From the desk of Region Americas CIO, Richard Ebach
I’m going to start a discussion on IOT by describing my house and my uncontrolled passion of gadgets. Hopefully this will become relevant as I get to the importance of IOT in the Supply Chain. What I will try to impart by the end of the discussion is the need to layer technologies for the big benefits and IOT is only one small part of a bigger strategy.
When I think to the early start of IOT in my house it would have started with the home security system where we put in simple sensors on doors and windows and the system would make a call out to a monitoring company to alert authorities or support personnel if anything went wrong. This came with some small advantages on insurance discounts but in reality, just made us feel safer. We felt safe until we were broken into while on vacation, luckily a second IOT system kicked in to help where our security system failed. More on this in a bit.
After the security system there were some interesting startups that offered silos of technology for things like lights, door locks and video doorbells. Music systems launched and various control systems for these devices surfaced as “hubs” to try and give control over the integrations. As you can imagine all of the sudden I had eight silos of technology that didn’t really work great together and I had about five remotes and multiple hubs to control our AV and streaming services which was a major frustration point for the family. It got to the point that there was a different remote every few months to learn before it became obsolete and replaced.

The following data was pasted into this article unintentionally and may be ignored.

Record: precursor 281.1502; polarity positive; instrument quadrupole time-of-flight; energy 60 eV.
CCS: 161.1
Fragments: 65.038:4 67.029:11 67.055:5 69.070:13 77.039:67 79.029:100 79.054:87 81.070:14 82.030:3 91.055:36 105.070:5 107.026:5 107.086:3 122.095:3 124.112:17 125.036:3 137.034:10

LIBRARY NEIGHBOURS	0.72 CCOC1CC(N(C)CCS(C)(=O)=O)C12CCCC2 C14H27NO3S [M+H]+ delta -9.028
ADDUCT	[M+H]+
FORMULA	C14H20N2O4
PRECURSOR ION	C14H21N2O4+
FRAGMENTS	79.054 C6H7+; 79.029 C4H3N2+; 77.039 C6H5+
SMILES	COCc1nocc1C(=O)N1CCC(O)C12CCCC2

Then entered the AI voice assistant that allowed us to interact with the IOT devices at a distance and not need to be controlled with direct physical interaction. This helped a lot from a UX (user experience) perspective to drive value and whole family adoption of this crazy mix of technology I had amassed.
Some highlights of when it did work great, I had a contractor come to the house where I answered the door with two-way video from another country, I unlocked the door and turned off the alarm then put everything back when they had left. I can now stream any song to my backyard with simple voice commands and not be tethered by Bluetooth or remotes. I can adjust lights and set scenes and have the systems interact automatically. The other big benefit is of course the break in; We had not installed sensors in the upstairs windows based on the recommendation from the security company when they were doing the install. While we were on vacation of course someone scaled up the back of the house and came through the window. The secondary system we had was smoke detectors separate from the alarm company that came equipped with lights when people walked underneath and could detect home/away status. Luckily these lights coming on had our would-be thief running to exit, how do I know this… the rug was bunched up like a cartoon from the escape and nothing was really taken. We have since added many more sensors to the doors and windows and with an investment property quickly and easily duplicated the environment giving us complete remote control.
Now for the relevance to supply chain, it is likely the start of the journey will be an investment without direct ROI, the value comes after from the data and the mixing of technologies. There are a lot of startups and new ideas that may create silos of functionality which you should avoid without a good integration strategy and that UX of how the technology interacts within your organization should be an early part of the program and the best part is that it should scale and repeat.
Stay tuned for an update as I evaluate BLE beacons and location-based sensors for even more personalized automation experiences in my house and hopefully our warehouses.